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Why Liberal States Won America's Tax Experiment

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From Robert Reich Blog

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For years, conservatives have been telling us that a healthy business-friendly economy depends on low taxes, few regulations, and low wages. Are they right?

We've had an experiment going on here in the United States that provides an answer.

At one end of the scale are Kansas and Texas, with among the nation's lowest taxes, least regulations, and lowest wages.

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At the other end is California, featuring among the nation's highest taxes, especially on the wealthy; lots of regulations, particularly when it comes to the environment; and high wages.

So according to conservative doctrine, Kansas and Texas ought to be booming, and California ought to be in the pits.

Actually, it's just the opposite. For years now, Kansas's rate of economic growth has been the worst in the nation. Last year its economy actually shrank. Texas hasn't been doing all that much better. Its rate of job growth has been below the national average. Retail sales are way down. The value of Texas exports has been dropping.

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But what about so-called over-taxed, over-regulated, high-wage California? California leads the nation in the rate of economic growth -- more than twice the national average. In other words, conservatives have it exactly backwards.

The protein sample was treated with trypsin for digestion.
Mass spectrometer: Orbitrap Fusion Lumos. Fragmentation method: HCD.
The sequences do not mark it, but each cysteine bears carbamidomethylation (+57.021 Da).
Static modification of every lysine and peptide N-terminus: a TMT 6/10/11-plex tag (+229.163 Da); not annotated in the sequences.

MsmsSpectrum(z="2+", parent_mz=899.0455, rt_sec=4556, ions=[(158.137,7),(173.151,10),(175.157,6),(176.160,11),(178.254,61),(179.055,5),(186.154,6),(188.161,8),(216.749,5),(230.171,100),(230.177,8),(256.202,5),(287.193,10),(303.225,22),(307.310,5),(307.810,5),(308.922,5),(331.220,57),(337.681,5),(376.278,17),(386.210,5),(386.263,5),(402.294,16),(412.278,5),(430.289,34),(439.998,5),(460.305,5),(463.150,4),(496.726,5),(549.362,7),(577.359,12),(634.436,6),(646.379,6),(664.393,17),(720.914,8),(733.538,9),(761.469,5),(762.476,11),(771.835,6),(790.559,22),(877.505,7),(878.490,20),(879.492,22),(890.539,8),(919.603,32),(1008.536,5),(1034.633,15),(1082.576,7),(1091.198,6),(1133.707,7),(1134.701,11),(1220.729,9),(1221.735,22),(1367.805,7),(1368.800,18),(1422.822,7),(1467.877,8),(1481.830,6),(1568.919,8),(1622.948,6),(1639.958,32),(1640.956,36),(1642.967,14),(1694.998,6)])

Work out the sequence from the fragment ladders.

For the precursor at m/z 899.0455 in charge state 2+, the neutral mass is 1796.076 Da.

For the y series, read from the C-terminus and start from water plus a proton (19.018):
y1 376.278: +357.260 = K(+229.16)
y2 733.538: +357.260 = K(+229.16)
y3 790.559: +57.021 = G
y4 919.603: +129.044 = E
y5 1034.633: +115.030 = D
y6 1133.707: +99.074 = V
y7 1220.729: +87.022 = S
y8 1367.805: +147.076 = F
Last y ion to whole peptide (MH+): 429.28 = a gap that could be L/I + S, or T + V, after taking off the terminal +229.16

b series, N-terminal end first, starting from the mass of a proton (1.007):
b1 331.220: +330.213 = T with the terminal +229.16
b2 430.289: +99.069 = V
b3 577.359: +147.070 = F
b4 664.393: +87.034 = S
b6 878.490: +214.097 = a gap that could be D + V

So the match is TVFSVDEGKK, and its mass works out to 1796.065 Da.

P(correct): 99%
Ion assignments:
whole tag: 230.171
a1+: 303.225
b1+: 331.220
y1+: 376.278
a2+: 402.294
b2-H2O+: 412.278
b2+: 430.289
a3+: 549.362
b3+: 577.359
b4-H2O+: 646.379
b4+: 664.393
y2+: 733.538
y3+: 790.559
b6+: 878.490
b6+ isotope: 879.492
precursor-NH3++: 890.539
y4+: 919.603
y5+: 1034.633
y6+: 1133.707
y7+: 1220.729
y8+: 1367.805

So why are Kansas and Texas doing so badly? And California so well?

Because taxes enable states to invest in their people -- their education and skill-training, great research universities that spawn new industries and attract talented innovators and inventors worldwide, and modern infrastructure.

That's why California is the world center of high-tech, entertainment, and venture capital.

Kansas and Texas haven't been investing nearly to the same extent.

California also provides services to a diverse population including many who are attracted to California because of its opportunities.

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And California's regulations protect the public health and the state's natural beauty, which also draws people to the state -- including talented people who could settle anywhere.

Wages are high in California because the economy is growing so fast employers have to pay more for workers. And that's not a bad thing. After all, the goal isn't just growth. It's a high standard of living.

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Robert Reich, former U.S. Secretary of Labor and Professor of Public Policy at the University of California at Berkeley, has a new film, "Inequality for All," to be released September 27. He blogs at www.robertreich.org.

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